Lambracht-Washington, D., Fu, M., Frost, P., Rosenberg, R.N., Evaluation of a DNA Aβ42 Vaccine in Adult Rhesus Monkeys (Macaca mulatta): Antibody Kinetics and Immune Profile after Intradermal Immunization with Full-Length DNA Aβ42 Trimer. Alzheimers Res. Ther. 9, 30 (2017). https://www.ncbi.nlm.nih.gov/pubmed/28441965
Lambracht-Washington, D., Fu, M., Wight-Carter, M., Riegel, M., Rosenberg, R.N., 2017b. Evaluation of a DNA Aβ42 Vaccine in Aged NZW Rabbits: Antibody Kinetics and Immune Profile after Intradermal Immunization with Full-Length DNA Aβ42 Trimer. J. Alzheimers Dis. 57, 97–112 (2017). https://www.ncbi.nlm.nih.gov/pubmed/28222511
Mulder, C.K., Dong, Y., Brugghe, H.F., Timmermans, H.A.M., Tilstra, W., Westdijk, J., van Riet, E., van Steeg, H., Hoogerhout, P., Eisel, U.L.M., 2016. Immunization with Small Amyloid-β-derived Cyclopeptide Conjugates Diminishes Amyloid-β-Induced Neurodegeneration in Mice. J. Alzheimers Dis. 52, 1111–1123 (2016). https://www.ncbi.nlm.nih.gov/pubmed/27060957
Pang, Z., Higuchi, M., Koriyama, H., Yoshida, S., Kurinami, H., Shimamura, M., Takami, Y., Rakugi, H., Morishita, R., Nakagami, H., Evaluating the Potential of the GFAP-KLH Immune-Tolerizing Vaccine for Type 1 Diabetes in Mice. FEBS Lett. 591, 129–136 (2017). https://www.ncbi.nlm.nih.gov/pubmed/27926781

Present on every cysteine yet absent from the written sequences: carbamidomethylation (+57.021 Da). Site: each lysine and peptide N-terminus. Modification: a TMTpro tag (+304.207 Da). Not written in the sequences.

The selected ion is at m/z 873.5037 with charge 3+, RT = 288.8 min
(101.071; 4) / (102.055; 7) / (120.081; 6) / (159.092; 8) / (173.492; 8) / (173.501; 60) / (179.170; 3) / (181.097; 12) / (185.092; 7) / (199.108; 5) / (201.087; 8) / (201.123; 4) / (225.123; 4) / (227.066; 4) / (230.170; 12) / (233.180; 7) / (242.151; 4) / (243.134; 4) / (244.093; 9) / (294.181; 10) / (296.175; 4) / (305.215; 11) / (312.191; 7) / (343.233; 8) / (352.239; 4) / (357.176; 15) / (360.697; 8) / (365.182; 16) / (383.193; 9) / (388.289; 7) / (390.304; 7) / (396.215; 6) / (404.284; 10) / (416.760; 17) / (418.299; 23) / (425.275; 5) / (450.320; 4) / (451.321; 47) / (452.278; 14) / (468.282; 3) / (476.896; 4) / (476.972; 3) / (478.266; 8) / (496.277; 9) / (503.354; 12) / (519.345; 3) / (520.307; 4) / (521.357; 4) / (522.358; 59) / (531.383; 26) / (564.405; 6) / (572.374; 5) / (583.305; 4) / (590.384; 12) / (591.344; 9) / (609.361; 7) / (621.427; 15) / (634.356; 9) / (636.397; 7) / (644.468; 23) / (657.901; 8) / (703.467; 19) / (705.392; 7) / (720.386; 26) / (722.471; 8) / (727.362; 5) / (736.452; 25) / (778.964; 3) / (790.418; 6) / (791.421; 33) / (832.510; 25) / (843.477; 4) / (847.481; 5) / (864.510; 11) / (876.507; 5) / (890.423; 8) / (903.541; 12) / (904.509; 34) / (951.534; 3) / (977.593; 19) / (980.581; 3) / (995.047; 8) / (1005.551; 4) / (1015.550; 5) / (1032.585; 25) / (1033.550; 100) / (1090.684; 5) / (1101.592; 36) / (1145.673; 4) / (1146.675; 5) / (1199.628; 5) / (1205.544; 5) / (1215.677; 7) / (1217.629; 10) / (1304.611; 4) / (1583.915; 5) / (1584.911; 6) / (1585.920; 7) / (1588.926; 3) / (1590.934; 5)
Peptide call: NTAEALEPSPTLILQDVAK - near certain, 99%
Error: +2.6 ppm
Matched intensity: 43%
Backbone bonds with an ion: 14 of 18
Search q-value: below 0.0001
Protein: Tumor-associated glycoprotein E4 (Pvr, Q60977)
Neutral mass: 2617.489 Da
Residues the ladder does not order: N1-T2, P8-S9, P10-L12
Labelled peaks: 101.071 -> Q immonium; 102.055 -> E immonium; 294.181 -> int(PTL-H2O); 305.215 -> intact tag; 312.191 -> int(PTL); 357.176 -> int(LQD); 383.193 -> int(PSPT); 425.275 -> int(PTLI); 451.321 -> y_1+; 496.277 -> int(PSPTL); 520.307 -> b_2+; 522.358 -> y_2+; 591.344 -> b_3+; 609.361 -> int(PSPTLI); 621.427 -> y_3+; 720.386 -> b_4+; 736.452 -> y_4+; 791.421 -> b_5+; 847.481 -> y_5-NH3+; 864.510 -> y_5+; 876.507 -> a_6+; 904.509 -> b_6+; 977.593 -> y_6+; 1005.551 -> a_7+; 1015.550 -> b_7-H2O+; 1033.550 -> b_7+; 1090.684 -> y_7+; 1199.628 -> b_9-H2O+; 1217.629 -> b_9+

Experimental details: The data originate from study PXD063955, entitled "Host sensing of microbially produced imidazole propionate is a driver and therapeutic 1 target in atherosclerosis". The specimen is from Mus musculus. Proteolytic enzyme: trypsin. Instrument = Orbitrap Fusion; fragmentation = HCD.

Research spotlight– A vaccine for Type 1 diabetes. Diabetes UK (accessed 8.1.17) https://www.diabetes.org.uk/Research/Research-round-up/Research-spotlight/Research-spotlight-a-vaccine-for-Type-1-diabetes/ .
K. Templeman, Rheumatoid arthritis “vaccine” passes big test. Futurity (2015). http://www.futurity.org/rheumatoid-arthritis-937412/
Related Reference Websites
Vaccines.gov. U. S. Department of Health & Human Services (accessed 1 August 2017) https://www.vaccines.gov/basics/index.html
Vaccine. Wikipedia (accessed 1 August 2017) https://en.wikipedia.org/wiki/Vaccine
Update: A relevant study by Ali et al. was added to the Related Research Articles section on 9 August 2017.
Cite as: N. R. Gough, Can you be vaccinated against yourself? BioSerendipity (3 August 2017). https://www.bioserendipity.com/2017/08/03/can-you-be-vaccinated-against-yourself/